Date on Master's Thesis/Doctoral Dissertation


Document Type

Doctoral Dissertation

Degree Name

Ph. D.


Pan-African Studies

Degree Program

Pan-African Studies, PhD

Committee Chair

McCormack, Michael Brandon

Committee Co-Chair (if applicable)

Jones, Ricky

Committee Member

Jones, Ricky

Committee Member

Fleming, Tyler

Committee Member

Moazzen, Maryam

Author's Keywords

Malcolm X; Africana critical theory of religion; religion and revolution; Africana philosophy; religion and violence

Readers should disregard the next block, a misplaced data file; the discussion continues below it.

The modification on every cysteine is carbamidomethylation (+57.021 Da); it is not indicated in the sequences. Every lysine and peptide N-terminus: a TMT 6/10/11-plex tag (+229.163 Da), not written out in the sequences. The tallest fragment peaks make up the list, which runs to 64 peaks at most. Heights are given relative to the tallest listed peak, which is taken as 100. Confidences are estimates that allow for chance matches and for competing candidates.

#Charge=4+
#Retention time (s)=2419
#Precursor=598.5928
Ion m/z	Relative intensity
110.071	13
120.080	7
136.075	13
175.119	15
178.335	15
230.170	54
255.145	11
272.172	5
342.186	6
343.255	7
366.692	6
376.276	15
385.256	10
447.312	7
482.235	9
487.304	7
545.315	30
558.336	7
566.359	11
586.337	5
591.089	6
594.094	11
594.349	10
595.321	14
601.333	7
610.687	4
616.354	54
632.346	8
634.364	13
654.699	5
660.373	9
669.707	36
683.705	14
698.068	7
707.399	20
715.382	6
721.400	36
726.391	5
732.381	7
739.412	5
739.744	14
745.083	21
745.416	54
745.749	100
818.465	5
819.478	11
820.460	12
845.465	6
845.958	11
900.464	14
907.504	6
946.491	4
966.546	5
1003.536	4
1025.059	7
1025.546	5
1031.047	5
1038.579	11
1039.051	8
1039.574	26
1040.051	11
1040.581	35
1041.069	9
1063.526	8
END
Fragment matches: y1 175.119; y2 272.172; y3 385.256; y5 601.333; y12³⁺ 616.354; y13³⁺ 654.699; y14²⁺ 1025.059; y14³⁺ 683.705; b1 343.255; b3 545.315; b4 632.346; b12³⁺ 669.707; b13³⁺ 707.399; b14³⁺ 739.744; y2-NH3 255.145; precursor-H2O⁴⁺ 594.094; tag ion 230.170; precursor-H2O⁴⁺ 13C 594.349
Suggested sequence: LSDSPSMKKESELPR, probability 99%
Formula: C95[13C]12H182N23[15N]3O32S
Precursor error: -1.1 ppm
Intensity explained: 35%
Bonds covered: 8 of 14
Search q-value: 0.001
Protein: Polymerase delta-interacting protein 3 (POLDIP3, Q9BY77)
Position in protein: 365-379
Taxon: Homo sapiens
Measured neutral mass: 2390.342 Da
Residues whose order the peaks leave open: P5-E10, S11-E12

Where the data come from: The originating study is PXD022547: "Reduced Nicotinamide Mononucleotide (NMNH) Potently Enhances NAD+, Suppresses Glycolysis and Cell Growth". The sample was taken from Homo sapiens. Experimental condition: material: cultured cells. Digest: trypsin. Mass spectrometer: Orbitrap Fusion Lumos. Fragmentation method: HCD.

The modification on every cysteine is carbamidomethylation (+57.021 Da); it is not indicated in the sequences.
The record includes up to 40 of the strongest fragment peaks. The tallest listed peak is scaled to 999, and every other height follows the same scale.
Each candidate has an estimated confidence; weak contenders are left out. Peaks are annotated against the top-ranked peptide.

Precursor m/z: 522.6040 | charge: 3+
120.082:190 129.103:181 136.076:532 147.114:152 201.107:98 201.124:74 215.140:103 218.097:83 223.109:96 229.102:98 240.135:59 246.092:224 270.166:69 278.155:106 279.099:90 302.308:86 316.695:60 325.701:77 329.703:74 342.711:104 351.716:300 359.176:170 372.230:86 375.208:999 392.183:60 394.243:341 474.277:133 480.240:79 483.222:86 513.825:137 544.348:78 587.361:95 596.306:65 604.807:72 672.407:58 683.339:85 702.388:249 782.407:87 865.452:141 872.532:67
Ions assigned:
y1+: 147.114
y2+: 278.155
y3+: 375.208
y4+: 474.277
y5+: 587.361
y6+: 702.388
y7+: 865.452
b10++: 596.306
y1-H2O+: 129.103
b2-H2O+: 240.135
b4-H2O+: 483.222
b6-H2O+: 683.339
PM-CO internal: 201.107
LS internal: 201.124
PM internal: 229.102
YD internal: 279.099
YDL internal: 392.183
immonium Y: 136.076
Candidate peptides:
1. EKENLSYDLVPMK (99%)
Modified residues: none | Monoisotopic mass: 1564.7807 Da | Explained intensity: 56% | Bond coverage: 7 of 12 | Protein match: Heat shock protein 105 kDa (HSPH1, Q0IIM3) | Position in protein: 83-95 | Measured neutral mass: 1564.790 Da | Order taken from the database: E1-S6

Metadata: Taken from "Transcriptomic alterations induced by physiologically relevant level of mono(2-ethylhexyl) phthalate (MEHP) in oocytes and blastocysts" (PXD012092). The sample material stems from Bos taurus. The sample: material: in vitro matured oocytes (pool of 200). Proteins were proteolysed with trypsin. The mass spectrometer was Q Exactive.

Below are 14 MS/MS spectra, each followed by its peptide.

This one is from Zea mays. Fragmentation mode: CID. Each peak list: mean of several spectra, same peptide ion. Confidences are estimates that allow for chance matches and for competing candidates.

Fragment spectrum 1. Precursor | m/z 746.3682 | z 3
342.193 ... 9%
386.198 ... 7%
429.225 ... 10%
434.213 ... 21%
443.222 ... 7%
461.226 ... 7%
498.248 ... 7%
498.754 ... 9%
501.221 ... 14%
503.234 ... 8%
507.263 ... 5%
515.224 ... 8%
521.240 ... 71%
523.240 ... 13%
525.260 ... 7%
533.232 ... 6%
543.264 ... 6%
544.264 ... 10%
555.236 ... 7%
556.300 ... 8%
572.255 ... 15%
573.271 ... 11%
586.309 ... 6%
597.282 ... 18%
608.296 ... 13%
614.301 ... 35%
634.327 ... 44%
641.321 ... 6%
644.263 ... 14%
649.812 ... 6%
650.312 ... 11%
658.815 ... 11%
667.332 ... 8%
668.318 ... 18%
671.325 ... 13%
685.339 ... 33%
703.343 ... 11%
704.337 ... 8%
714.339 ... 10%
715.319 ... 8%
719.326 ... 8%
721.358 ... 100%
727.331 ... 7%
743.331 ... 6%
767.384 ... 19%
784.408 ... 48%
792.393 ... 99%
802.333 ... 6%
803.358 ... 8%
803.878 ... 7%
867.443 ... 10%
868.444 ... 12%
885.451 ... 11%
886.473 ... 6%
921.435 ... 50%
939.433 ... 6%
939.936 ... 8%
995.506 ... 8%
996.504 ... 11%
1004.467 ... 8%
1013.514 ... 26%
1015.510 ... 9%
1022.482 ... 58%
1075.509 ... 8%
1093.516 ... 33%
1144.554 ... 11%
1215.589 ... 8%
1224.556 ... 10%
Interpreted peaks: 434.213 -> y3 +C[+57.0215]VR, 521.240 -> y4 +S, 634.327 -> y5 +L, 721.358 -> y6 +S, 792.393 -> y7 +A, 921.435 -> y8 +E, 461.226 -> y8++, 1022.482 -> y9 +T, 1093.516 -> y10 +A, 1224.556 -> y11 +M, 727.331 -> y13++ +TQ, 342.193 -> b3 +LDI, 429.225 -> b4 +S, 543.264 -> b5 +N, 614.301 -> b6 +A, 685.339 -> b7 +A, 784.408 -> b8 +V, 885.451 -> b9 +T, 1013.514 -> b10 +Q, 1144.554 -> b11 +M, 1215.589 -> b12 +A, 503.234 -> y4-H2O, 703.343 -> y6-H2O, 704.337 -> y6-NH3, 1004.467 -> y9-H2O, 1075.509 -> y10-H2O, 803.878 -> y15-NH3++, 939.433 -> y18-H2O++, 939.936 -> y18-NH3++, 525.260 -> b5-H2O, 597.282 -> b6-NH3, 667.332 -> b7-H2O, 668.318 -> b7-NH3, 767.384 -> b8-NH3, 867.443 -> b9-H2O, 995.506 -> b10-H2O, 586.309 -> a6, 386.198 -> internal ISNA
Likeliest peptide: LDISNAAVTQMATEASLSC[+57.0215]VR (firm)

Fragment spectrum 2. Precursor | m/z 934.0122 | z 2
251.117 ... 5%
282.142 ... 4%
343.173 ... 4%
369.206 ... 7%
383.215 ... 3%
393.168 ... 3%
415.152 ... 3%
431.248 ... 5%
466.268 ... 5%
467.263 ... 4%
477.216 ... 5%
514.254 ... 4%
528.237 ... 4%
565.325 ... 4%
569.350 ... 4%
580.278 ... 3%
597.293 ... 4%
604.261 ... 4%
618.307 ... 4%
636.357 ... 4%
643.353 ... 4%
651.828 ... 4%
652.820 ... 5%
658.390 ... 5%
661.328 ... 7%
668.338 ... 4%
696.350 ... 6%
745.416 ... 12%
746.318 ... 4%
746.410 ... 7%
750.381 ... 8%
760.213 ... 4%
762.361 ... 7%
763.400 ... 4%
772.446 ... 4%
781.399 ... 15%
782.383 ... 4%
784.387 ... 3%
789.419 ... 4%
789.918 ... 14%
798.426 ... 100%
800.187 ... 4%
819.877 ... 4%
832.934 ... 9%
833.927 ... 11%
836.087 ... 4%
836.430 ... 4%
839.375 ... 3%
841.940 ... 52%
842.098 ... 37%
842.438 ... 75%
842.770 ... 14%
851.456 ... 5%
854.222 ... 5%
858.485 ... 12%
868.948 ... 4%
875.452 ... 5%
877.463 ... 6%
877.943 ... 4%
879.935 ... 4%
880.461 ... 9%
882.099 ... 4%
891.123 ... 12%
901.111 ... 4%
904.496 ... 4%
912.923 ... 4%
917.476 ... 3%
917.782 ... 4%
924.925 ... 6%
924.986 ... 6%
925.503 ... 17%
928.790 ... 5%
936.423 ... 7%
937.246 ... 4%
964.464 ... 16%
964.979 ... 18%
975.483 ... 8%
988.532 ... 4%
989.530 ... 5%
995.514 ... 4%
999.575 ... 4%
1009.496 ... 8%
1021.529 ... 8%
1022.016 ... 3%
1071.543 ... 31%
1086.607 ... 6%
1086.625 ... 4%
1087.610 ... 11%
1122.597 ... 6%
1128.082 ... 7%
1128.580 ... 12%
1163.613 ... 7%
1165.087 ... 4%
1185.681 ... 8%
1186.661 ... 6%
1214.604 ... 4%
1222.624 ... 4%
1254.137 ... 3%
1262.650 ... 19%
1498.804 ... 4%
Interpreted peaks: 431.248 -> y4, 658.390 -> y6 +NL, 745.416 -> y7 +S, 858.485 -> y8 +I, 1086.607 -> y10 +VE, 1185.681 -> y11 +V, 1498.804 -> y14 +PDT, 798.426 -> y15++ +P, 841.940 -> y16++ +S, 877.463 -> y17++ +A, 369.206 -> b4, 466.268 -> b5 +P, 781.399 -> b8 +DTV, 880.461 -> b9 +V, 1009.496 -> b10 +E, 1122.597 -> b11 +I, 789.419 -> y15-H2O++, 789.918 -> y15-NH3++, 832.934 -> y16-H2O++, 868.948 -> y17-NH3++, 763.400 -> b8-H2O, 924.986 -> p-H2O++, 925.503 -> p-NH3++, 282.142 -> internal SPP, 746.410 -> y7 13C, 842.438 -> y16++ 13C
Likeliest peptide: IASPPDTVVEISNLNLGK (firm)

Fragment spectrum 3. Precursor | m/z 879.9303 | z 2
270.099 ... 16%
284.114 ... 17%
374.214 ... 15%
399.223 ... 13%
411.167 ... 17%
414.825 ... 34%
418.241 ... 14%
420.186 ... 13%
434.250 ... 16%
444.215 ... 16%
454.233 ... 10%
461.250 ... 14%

Using Malcolm X as a fulcrum, this dissertation explores the possibility of resolving the apparent tension between religion and revolution in a Pan-African context. While the first chapter defines the terms “revolution” and “religion,” it also introduces readers to the conceptualization of religion as incompatible with revolution, and it presents Africana Critical Theory as the methodological tool used to guide how the author analyzed the possibility of rectifying that problem. The second chapter delineates the literature that has sought to address the potentially problematic relationship between religion and revolution. The author concludes that the Marxist tradition was too Eurocentric and the Conian tradition was too Christian-centric to qualify as useful theories for interreligious Pan-African revolutionary praxis. What he discovered, however, is the need for an Africana Critical Theory of Religion that offers a dialectical perspective and can help construct a theory that is able to reconcile religion and revolution. Chapters three through five address specific criticisms of religion that were presented by Malcolm X along with solutions he offered. Tackling problems such as the teaching of nonviolence (Chapter 3), Disunity (Chapter 4), and accepting the oppressor’s religion (Chapter 5), the author begins each chapter by articulating the criticisms of Malcolm X. Subsequently, he dialectically examines how other Africana intellectual-activists approached the particular problem posed by Malcolm. This allows the author to construct a standard that solutions are required to meet. Finally, the author presents the solutions offered by Malcolm and assesses them considering the aforementioned standards. In each of the previously mentioned chapters, the author seeks to determine if Malcolm could function as a useful locus of analysis to alleviate the tension between religion and revolution, bearing in mind the thought of various Africana intellectual activists. While he mostly met the standards addressing the issue of violence and unity, Malcolm fell drastically short on the topic of oppressed people supposedly adopting their oppressor’s religion. Nevertheless, even with this limitation, it is argued that Malcolm provides a fruitful base from which one can analyze the potential of harmony between religion and revolutionary praxis.